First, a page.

The Malta Independent 26 February 2024, Monday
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Post-strike reflections

Sunday, 3 December 2023, 08:40 Last update: about 4 months ago

Marco Bonnici

Monday 27 November was an important milestone for educators together with the sole recognised union representing them, MUT.  It was no ordinary school day and it was felt as early as 6.30am. School transport was not roaming our roads, students were not waiting at designated pick up points, parents and guardians were not chatting outside school doors upon accompanying their children, and schools were practically empty. The call by the Malta Union of Teachers for a one-day strike in State schools and in Church schools was strongly felt with an overwhelming 97% participation in the strike.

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A few days earlier the Education Ministry announced a contingency plan stating that it would keep school doors open specifically during school time, cancelling pre-school, after school services and transport on the day. It was touted that the government had up to 700 personnel (non- educators) on a reserve list to take over the running of schools on the day. However, the Education Ministry was banking on limited attendance of students on the day and the decision to cancel transport and other services resulted in the limited 600 students who attended State schools. Furthermore, and this was inevitable given that educators would be on strike, the insistence by the Education Ministry that only supervision would be provided on the day, discouraged most parents from sending children to schools.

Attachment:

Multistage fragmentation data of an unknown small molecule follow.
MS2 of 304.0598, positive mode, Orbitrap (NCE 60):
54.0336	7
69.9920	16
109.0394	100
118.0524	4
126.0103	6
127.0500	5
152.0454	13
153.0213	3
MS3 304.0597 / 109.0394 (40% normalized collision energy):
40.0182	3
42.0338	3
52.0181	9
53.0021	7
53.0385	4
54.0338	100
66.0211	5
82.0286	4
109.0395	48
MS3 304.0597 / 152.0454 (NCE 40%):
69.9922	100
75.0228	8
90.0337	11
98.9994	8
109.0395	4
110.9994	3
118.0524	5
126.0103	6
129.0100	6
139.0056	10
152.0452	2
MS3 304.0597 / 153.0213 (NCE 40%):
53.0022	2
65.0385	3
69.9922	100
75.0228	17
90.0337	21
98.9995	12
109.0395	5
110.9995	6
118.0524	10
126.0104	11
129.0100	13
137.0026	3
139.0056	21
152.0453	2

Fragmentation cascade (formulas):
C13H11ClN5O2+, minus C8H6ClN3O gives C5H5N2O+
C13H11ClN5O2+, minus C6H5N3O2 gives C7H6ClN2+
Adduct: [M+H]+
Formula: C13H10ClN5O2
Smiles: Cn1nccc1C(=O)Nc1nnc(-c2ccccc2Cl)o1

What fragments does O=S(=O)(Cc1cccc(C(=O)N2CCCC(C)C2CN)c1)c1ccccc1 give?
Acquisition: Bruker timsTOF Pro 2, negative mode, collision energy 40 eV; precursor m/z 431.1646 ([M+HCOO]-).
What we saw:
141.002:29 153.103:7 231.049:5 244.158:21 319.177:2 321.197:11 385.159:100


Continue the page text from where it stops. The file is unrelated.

The Church authorities also issued directions to their schools. Possibly faced with an increased difficulty to have a reserve list of personnel to take over their schools, Church schools informed parents and guardians that students should not attend school on the day.

The decision of Church schools was welcomed by many in comparison to State schools’ ‘limited service’, which raised some safety concerns by having outsiders supervising students. Even when comparing the statement of the Education Ministry with that of Church authorities one could see the difference in perspective and objectives clearly spelled out in the text.  

On the other hand, during the days preceding the strike many gave their take in the issue, some of which were not so appreciative of the cause and of educators. Most educators were concerned about attacks on the profession triggered by the dispute, despite recognising that it was inevitable. There were ongoing messages issued from the Education Ministry and the Malta Union of Teachers about the required level of respect towards educators. The personal respect shown and declared publicly by both sides limited the extent of the unwarranted attack. The reasons for the dispute were clear to all although the two negotiators were tight-lipped when it came to disclosure about proposals. This reflected the standard practice of negotiations. Speculation was the order of the day in the run-up to the strike with frequent reference to alleged percentage increases, which may be on the table. These remain unfounded.

The day of the strike saw an informal meeting called by the Education Ministry with MUT officials. It was held on ‘neutral’ grounds and lasted almost two hours. Many educators and observers of the dispute were hoping for this meeting to take place but lost hope when the government declared that it would not negotiate until the union lifts directives. The informal meeting achieved what the conciliation process enacted during the dispute failed to do. It reconciled both sides towards the common objective of reaching an agreement. Whilst no immediate common ground was in sight during the said discussion, both parties agreed about a schedule of meetings to discuss their differences and reach solutions. An exchange was also held about ways to overcome difficulties in negotiations and the principles that require further discussions were discussed. Following the informal meeting and after being presented with this way forward, the MUT Council decided to temporarily suspend the directives to enable the new round of discussions.

The next chapter is still to start and to be reported. The MUT will continue to stand out as the sole union, which united educators in a historic front for improved status, recognition and respect.

 

Marco Bonnici, President of the Malta Union of Teachers

 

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